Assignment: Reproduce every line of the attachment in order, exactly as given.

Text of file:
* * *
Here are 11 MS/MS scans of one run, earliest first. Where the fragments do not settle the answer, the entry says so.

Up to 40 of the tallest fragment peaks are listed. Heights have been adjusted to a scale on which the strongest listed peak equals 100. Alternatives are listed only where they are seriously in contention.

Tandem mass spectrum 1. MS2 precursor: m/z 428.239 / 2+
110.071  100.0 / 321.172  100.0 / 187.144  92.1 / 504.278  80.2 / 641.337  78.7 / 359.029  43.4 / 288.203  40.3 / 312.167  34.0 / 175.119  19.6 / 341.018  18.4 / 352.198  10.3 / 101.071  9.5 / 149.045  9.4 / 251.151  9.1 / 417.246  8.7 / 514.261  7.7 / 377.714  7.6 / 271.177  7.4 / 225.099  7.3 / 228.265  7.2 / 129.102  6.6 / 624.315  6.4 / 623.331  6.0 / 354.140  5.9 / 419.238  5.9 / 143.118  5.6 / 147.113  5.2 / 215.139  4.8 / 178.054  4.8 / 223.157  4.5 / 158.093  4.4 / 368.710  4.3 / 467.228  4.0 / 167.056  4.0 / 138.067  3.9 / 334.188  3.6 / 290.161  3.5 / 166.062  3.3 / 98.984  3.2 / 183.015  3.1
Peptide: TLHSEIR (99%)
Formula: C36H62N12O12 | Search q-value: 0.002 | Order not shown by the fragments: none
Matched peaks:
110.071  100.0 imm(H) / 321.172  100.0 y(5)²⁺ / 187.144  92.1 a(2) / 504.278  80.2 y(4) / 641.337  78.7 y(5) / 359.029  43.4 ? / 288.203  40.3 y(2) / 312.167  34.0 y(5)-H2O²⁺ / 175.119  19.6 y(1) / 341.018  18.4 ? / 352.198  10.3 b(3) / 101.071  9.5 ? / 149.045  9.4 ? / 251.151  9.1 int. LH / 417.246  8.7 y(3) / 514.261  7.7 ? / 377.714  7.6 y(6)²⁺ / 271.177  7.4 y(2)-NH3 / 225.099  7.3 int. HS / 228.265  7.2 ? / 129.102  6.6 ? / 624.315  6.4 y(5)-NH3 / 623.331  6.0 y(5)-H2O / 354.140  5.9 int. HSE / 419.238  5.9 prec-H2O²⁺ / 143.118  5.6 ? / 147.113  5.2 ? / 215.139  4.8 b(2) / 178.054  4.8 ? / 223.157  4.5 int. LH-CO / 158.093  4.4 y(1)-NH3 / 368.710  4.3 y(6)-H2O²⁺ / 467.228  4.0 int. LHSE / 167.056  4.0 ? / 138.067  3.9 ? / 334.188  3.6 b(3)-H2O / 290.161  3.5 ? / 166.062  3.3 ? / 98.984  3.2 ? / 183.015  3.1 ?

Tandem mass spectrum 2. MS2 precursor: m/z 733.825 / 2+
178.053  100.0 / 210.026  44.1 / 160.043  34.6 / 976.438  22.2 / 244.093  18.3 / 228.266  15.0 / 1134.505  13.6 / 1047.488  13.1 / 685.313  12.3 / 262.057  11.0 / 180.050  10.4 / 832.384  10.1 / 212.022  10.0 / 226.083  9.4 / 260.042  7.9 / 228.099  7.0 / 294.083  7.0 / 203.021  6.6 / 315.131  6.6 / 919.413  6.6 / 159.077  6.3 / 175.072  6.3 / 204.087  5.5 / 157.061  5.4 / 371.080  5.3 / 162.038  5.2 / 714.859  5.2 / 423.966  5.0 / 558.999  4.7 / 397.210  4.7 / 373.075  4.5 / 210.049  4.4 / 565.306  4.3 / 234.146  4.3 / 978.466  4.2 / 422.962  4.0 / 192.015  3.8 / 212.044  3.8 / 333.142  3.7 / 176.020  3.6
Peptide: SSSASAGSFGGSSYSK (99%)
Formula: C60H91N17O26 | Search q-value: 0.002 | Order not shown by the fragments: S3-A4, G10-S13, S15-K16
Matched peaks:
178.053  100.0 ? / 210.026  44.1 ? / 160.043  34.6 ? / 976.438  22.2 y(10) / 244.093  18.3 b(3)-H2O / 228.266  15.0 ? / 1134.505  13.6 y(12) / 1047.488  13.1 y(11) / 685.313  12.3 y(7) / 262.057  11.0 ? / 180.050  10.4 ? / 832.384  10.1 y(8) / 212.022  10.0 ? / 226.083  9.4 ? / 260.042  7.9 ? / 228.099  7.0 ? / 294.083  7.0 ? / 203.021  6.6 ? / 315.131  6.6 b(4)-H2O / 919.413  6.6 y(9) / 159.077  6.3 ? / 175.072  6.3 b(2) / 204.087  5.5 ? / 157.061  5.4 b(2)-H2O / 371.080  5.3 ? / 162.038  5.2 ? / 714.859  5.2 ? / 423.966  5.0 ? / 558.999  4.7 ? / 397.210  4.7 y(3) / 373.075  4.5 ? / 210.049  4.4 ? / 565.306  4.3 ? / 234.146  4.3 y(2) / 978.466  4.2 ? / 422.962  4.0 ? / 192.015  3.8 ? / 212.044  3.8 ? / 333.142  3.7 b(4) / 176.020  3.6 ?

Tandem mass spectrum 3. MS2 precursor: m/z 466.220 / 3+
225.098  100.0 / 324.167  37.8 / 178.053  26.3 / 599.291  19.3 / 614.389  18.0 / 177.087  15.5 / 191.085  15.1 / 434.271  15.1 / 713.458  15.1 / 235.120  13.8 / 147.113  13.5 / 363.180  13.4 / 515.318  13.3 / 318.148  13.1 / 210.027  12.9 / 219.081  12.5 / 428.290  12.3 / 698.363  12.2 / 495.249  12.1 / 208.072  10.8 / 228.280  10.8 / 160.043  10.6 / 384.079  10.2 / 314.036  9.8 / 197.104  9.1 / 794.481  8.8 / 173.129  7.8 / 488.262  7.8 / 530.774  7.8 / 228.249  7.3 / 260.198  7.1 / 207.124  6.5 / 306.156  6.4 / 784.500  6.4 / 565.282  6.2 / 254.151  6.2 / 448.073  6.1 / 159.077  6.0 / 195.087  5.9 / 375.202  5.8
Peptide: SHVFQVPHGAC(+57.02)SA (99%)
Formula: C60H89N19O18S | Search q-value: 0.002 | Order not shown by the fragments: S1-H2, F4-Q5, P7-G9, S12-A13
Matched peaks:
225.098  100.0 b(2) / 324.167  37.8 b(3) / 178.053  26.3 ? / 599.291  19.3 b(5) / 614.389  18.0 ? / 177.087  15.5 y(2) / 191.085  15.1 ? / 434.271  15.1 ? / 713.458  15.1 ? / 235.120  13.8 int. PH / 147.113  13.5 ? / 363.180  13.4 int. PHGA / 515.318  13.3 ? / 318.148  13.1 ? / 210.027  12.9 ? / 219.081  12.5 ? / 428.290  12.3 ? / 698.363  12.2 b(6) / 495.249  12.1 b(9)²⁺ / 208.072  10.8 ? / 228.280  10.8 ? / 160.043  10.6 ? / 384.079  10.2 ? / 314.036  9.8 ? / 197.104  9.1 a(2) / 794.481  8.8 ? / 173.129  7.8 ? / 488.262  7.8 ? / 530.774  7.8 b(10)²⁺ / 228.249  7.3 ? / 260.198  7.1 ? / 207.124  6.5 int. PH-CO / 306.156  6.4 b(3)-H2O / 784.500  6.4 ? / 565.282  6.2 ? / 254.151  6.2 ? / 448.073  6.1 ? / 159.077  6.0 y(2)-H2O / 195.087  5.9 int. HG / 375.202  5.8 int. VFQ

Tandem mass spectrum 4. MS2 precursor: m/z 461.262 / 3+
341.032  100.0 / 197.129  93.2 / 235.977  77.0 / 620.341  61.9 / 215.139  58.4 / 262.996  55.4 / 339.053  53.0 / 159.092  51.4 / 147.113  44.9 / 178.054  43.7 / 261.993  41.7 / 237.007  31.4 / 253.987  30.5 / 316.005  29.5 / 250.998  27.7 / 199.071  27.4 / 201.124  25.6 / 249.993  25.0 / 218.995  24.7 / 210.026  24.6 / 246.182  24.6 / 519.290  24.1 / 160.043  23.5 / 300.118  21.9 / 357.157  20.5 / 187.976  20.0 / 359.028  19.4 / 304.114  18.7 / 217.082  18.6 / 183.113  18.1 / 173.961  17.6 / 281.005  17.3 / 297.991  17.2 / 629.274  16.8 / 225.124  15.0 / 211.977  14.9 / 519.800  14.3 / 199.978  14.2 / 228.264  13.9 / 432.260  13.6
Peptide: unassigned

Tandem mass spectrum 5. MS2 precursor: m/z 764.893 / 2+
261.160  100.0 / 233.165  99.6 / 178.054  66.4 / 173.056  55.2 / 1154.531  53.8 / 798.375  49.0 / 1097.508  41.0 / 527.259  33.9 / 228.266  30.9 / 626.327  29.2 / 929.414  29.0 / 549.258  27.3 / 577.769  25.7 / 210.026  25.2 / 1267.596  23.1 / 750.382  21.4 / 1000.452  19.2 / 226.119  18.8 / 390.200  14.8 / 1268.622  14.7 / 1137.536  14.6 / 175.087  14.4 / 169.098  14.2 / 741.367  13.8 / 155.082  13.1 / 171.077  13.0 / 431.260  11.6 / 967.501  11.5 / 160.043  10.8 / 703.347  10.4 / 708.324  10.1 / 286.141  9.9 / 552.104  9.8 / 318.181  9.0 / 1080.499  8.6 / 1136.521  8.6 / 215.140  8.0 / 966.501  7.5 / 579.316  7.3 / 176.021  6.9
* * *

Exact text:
Here are 11 MS/MS scans of one run, earliest first. Where the fragments do not settle the answer, the entry says so.

Up to 40 of the tallest fragment peaks are listed. Heights have been adjusted to a scale on which the strongest listed peak equals 100. Alternatives are listed only where they are seriously in contention.

Tandem mass spectrum 1. MS2 precursor: m/z 428.239 / 2+
110.071  100.0 / 321.172  100.0 / 187.144  92.1 / 504.278  80.2 / 641.337  78.7 / 359.029  43.4 / 288.203  40.3 / 312.167  34.0 / 175.119  19.6 / 341.018  18.4 / 352.198  10.3 / 101.071  9.5 / 149.045  9.4 / 251.151  9.1 / 417.246  8.7 / 514.261  7.7 / 377.714  7.6 / 271.177  7.4 / 225.099  7.3 / 228.265  7.2 / 129.102  6.6 / 624.315  6.4 / 623.331  6.0 / 354.140  5.9 / 419.238  5.9 / 143.118  5.6 / 147.113  5.2 / 215.139  4.8 / 178.054  4.8 / 223.157  4.5 / 158.093  4.4 / 368.710  4.3 / 467.228  4.0 / 167.056  4.0 / 138.067  3.9 / 334.188  3.6 / 290.161  3.5 / 166.062  3.3 / 98.984  3.2 / 183.015  3.1
Peptide: TLHSEIR (99%)
Formula: C36H62N12O12 | Search q-value: 0.002 | Order not shown by the fragments: none
Matched peaks:
110.071  100.0 imm(H) / 321.172  100.0 y(5)²⁺ / 187.144  92.1 a(2) / 504.278  80.2 y(4) / 641.337  78.7 y(5) / 359.029  43.4 ? / 288.203  40.3 y(2) / 312.167  34.0 y(5)-H2O²⁺ / 175.119  19.6 y(1) / 341.018  18.4 ? / 352.198  10.3 b(3) / 101.071  9.5 ? / 149.045  9.4 ? / 251.151  9.1 int. LH / 417.246  8.7 y(3) / 514.261  7.7 ? / 377.714  7.6 y(6)²⁺ / 271.177  7.4 y(2)-NH3 / 225.099  7.3 int. HS / 228.265  7.2 ? / 129.102  6.6 ? / 624.315  6.4 y(5)-NH3 / 623.331  6.0 y(5)-H2O / 354.140  5.9 int. HSE / 419.238  5.9 prec-H2O²⁺ / 143.118  5.6 ? / 147.113  5.2 ? / 215.139  4.8 b(2) / 178.054  4.8 ? / 223.157  4.5 int. LH-CO / 158.093  4.4 y(1)-NH3 / 368.710  4.3 y(6)-H2O²⁺ / 467.228  4.0 int. LHSE / 167.056  4.0 ? / 138.067  3.9 ? / 334.188  3.6 b(3)-H2O / 290.161  3.5 ? / 166.062  3.3 ? / 98.984  3.2 ? / 183.015  3.1 ?

Tandem mass spectrum 2. MS2 precursor: m/z 733.825 / 2+
178.053  100.0 / 210.026  44.1 / 160.043  34.6 / 976.438  22.2 / 244.093  18.3 / 228.266  15.0 / 1134.505  13.6 / 1047.488  13.1 / 685.313  12.3 / 262.057  11.0 / 180.050  10.4 / 832.384  10.1 / 212.022  10.0 / 226.083  9.4 / 260.042  7.9 / 228.099  7.0 / 294.083  7.0 / 203.021  6.6 / 315.131  6.6 / 919.413  6.6 / 159.077  6.3 / 175.072  6.3 / 204.087  5.5 / 157.061  5.4 / 371.080  5.3 / 162.038  5.2 / 714.859  5.2 / 423.966  5.0 / 558.999  4.7 / 397.210  4.7 / 373.075  4.5 / 210.049  4.4 / 565.306  4.3 / 234.146  4.3 / 978.466  4.2 / 422.962  4.0 / 192.015  3.8 / 212.044  3.8 / 333.142  3.7 / 176.020  3.6
Peptide: SSSASAGSFGGSSYSK (99%)
Formula: C60H91N17O26 | Search q-value: 0.002 | Order not shown by the fragments: S3-A4, G10-S13, S15-K16
Matched peaks:
178.053  100.0 ? / 210.026  44.1 ? / 160.043  34.6 ? / 976.438  22.2 y(10) / 244.093  18.3 b(3)-H2O / 228.266  15.0 ? / 1134.505  13.6 y(12) / 1047.488  13.1 y(11) / 685.313  12.3 y(7) / 262.057  11.0 ? / 180.050  10.4 ? / 832.384  10.1 y(8) / 212.022  10.0 ? / 226.083  9.4 ? / 260.042  7.9 ? / 228.099  7.0 ? / 294.083  7.0 ? / 203.021  6.6 ? / 315.131  6.6 b(4)-H2O / 919.413  6.6 y(9) / 159.077  6.3 ? / 175.072  6.3 b(2) / 204.087  5.5 ? / 157.061  5.4 b(2)-H2O / 371.080  5.3 ? / 162.038  5.2 ? / 714.859  5.2 ? / 423.966  5.0 ? / 558.999  4.7 ? / 397.210  4.7 y(3) / 373.075  4.5 ? / 210.049  4.4 ? / 565.306  4.3 ? / 234.146  4.3 y(2) / 978.466  4.2 ? / 422.962  4.0 ? / 192.015  3.8 ? / 212.044  3.8 ? / 333.142  3.7 b(4) / 176.020  3.6 ?

Tandem mass spectrum 3. MS2 precursor: m/z 466.220 / 3+
225.098  100.0 / 324.167  37.8 / 178.053  26.3 / 599.291  19.3 / 614.389  18.0 / 177.087  15.5 / 191.085  15.1 / 434.271  15.1 / 713.458  15.1 / 235.120  13.8 / 147.113  13.5 / 363.180  13.4 / 515.318  13.3 / 318.148  13.1 / 210.027  12.9 / 219.081  12.5 / 428.290  12.3 / 698.363  12.2 / 495.249  12.1 / 208.072  10.8 / 228.280  10.8 / 160.043  10.6 / 384.079  10.2 / 314.036  9.8 / 197.104  9.1 / 794.481  8.8 / 173.129  7.8 / 488.262  7.8 / 530.774  7.8 / 228.249  7.3 / 260.198  7.1 / 207.124  6.5 / 306.156  6.4 / 784.500  6.4 / 565.282  6.2 / 254.151  6.2 / 448.073  6.1 / 159.077  6.0 / 195.087  5.9 / 375.202  5.8
Peptide: SHVFQVPHGAC(+57.02)SA (99%)
Formula: C60H89N19O18S | Search q-value: 0.002 | Order not shown by the fragments: S1-H2, F4-Q5, P7-G9, S12-A13
Matched peaks:
225.098  100.0 b(2) / 324.167  37.8 b(3) / 178.053  26.3 ? / 599.291  19.3 b(5) / 614.389  18.0 ? / 177.087  15.5 y(2) / 191.085  15.1 ? / 434.271  15.1 ? / 713.458  15.1 ? / 235.120  13.8 int. PH / 147.113  13.5 ? / 363.180  13.4 int. PHGA / 515.318  13.3 ? / 318.148  13.1 ? / 210.027  12.9 ? / 219.081  12.5 ? / 428.290  12.3 ? / 698.363  12.2 b(6) / 495.249  12.1 b(9)²⁺ / 208.072  10.8 ? / 228.280  10.8 ? / 160.043  10.6 ? / 384.079  10.2 ? / 314.036  9.8 ? / 197.104  9.1 a(2) / 794.481  8.8 ? / 173.129  7.8 ? / 488.262  7.8 ? / 530.774  7.8 b(10)²⁺ / 228.249  7.3 ? / 260.198  7.1 ? / 207.124  6.5 int. PH-CO / 306.156  6.4 b(3)-H2O / 784.500  6.4 ? / 565.282  6.2 ? / 254.151  6.2 ? / 448.073  6.1 ? / 159.077  6.0 y(2)-H2O / 195.087  5.9 int. HG / 375.202  5.8 int. VFQ

Tandem mass spectrum 4. MS2 precursor: m/z 461.262 / 3+
341.032  100.0 / 197.129  93.2 / 235.977  77.0 / 620.341  61.9 / 215.139  58.4 / 262.996  55.4 / 339.053  53.0 / 159.092  51.4 / 147.113  44.9 / 178.054  43.7 / 261.993  41.7 / 237.007  31.4 / 253.987  30.5 / 316.005  29.5 / 250.998  27.7 / 199.071  27.4 / 201.124  25.6 / 249.993  25.0 / 218.995  24.7 / 210.026  24.6 / 246.182  24.6 / 519.290  24.1 / 160.043  23.5 / 300.118  21.9 / 357.157  20.5 / 187.976  20.0 / 359.028  19.4 / 304.114  18.7 / 217.082  18.6 / 183.113  18.1 / 173.961  17.6 / 281.005  17.3 / 297.991  17.2 / 629.274  16.8 / 225.124  15.0 / 211.977  14.9 / 519.800  14.3 / 199.978  14.2 / 228.264  13.9 / 432.260  13.6
Peptide: unassigned

Tandem mass spectrum 5. MS2 precursor: m/z 764.893 / 2+
261.160  100.0 / 233.165  99.6 / 178.054  66.4 / 173.056  55.2 / 1154.531  53.8 / 798.375  49.0 / 1097.508  41.0 / 527.259  33.9 / 228.266  30.9 / 626.327  29.2 / 929.414  29.0 / 549.258  27.3 / 577.769  25.7 / 210.026  25.2 / 1267.596  23.1 / 750.382  21.4 / 1000.452  19.2 / 226.119  18.8 / 390.200  14.8 / 1268.622  14.7 / 1137.536  14.6 / 175.087  14.4 / 169.098  14.2 / 741.367  13.8 / 155.082  13.1 / 171.077  13.0 / 431.260  11.6 / 967.501  11.5 / 160.043  10.8 / 703.347  10.4 / 708.324  10.1 / 286.141  9.9 / 552.104  9.8 / 318.181  9.0 / 1080.499  8.6 / 1136.521  8.6 / 215.140  8.0 / 966.501  7.5 / 579.316  7.3 / 176.021  6.9